The Australian Securities and Investment Commission (ASIC) is appealing to the Federal Court for failing to uphold a “reasonable standard” for cybersecurity.
ASIC alleges in its court filings that RI Group did not do enough to ensure security. That its representatives secured their clients’ confidential personal and financial details, alleging several incidents in which inadequate cyber-risk management resulted in data breaches and possible fraud attempts.
Between December 2016 and May 2018 – when ANZ Bank still owned RI Group – one of the company’s financial advisers was targeted by ransomware, and remote access ports compromised two.
In one instance, a malicious attacker logged on to the server of a RI Group trustee, the Frontier Trust, 155 hours of operation to access personal data and identity documents. It had taken three months before anyone noticed it.
Three of the clients of the Frontier Trust confirmed that they had attempted identity fraud, including “an application for redirecting mail to Australia Post and opening multiple bank accounts without their consent.”
Three months later and 27 months later, the Frontier Trust announced that they had encountered unlawful use of personal information likely to result from the infringement.
The incident report found significant weaknesses in Frontier Trust’s cyber protection, including that 90% of desktops worked without up-to-date antivirus applications. The mail system had a complete lack of encryption, and no one was making off-site backups, and, shockingly, “passwords and other security details [were] found in text files on the server desktop.”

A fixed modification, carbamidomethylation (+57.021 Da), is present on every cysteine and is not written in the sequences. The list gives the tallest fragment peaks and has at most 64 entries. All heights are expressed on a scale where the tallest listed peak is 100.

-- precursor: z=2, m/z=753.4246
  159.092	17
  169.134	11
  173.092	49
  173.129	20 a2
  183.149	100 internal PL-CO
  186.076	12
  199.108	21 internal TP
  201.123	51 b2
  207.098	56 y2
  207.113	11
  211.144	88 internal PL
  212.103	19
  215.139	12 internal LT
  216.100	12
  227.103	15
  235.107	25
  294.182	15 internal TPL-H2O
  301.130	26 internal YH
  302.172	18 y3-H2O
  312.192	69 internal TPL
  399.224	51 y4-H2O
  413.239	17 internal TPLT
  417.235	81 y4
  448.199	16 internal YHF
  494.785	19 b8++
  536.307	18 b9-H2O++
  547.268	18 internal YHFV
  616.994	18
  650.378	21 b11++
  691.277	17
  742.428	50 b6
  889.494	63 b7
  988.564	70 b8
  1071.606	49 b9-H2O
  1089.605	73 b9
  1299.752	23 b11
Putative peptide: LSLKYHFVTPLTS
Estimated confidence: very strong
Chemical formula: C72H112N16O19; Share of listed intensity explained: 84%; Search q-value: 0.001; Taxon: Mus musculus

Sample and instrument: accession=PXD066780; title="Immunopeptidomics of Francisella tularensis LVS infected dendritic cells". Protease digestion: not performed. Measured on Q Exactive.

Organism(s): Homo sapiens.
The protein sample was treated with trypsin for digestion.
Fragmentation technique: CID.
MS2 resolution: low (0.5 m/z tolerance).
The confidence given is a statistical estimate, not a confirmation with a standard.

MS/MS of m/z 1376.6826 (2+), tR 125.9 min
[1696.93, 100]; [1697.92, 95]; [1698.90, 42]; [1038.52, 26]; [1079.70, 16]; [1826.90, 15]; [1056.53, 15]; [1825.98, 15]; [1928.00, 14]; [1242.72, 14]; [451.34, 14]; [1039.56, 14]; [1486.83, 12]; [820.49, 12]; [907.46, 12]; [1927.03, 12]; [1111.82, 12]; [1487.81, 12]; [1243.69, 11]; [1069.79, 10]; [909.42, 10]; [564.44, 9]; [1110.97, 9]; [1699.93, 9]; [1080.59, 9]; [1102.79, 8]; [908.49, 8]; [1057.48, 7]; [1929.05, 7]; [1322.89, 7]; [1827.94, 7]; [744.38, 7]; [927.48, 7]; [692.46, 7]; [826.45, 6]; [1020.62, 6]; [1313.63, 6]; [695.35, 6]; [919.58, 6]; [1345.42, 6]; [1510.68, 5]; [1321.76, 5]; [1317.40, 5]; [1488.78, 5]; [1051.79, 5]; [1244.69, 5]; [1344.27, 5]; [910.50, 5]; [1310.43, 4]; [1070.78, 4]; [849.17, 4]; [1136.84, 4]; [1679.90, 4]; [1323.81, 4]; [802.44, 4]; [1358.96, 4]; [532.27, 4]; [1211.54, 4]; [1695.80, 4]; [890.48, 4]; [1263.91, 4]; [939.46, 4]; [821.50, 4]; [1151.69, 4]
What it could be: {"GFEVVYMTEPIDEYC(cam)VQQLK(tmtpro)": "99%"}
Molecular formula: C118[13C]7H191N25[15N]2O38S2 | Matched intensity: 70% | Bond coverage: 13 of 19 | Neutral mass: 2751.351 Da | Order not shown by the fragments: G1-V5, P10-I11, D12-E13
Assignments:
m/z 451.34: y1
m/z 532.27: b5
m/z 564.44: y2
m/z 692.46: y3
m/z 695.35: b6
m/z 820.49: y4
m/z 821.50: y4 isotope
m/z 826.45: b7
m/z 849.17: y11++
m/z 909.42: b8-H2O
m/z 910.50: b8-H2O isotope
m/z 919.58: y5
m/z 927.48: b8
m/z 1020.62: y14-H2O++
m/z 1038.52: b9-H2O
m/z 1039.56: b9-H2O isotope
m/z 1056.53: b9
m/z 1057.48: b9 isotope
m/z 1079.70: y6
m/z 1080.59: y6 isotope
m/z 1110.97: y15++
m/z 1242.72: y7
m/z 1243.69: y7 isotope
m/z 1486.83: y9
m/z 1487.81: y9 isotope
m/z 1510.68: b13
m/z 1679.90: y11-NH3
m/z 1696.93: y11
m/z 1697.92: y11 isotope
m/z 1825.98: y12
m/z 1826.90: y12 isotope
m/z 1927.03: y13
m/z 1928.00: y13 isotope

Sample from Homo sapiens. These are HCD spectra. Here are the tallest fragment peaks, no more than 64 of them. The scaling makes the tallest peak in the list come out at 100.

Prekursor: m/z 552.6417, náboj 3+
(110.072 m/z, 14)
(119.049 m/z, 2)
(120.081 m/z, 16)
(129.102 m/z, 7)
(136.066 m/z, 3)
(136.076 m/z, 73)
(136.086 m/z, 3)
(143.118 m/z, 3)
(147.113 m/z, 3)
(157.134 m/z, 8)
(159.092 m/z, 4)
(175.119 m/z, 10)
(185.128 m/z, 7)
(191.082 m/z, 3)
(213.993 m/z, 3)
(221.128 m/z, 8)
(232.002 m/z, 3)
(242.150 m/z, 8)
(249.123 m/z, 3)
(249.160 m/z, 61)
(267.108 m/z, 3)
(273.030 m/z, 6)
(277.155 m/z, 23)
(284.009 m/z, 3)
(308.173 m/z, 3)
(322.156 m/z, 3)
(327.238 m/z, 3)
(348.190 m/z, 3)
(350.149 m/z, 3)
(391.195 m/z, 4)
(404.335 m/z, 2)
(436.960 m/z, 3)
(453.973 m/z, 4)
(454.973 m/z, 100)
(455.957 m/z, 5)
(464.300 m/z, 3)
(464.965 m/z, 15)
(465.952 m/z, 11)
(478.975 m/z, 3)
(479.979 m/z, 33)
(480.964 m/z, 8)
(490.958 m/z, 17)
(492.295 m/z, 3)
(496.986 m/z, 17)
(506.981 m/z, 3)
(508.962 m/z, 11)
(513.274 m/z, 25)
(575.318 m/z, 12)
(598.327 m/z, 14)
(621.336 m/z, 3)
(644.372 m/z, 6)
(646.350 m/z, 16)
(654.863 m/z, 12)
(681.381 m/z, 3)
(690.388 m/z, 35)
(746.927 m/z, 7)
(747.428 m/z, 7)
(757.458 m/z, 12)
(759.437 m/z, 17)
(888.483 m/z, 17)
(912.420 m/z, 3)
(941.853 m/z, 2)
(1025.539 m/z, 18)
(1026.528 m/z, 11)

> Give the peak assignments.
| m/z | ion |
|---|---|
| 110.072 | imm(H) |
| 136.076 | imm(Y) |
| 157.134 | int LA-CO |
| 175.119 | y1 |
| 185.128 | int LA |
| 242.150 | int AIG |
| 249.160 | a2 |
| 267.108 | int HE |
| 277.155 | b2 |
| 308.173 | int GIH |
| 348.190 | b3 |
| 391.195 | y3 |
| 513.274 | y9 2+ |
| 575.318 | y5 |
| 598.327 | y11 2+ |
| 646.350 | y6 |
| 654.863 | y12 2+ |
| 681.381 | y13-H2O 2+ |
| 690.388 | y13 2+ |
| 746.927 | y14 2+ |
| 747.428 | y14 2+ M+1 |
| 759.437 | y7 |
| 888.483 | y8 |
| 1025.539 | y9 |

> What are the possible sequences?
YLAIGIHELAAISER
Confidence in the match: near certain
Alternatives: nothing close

In September 2018, RI brought a cyber consultant to review the security posture of its other affected officials – three of whom got a ‘poor’ rating.
Compromised Security & Upshots
The incident report found significant weaknesses in Frontier Trust’s cyber safety and security. Including that 90% of desktops worked without up-to-date antivirus applications, the mail system had a complete lack of encryption, and no one was making off-site backups, and, shockingly, “passwords and other security details [were] found in text files on the server desktop.”
“[An] unknown party had been monitoring the [representative] e-mail account for a while and had access to thousands of e-mail addresses and contact details, as well as more than ten thousand e-mails,” ASIC said.
ASIC wants fines of $11 million or 10% of RI’s parent company, the IOOF Group’s annual turnover (whichever is greater) for a total inability to handle the cyber risk properly.
The regulator also aims to require the RI Community to adopt “policies, plans, procedures, strategies, standards, guidelines, frameworks, systems, resources and controls that are reasonably appropriate for the proper management of cybersecurity security and cyber resilience risks” within three months.
Need More Guidance?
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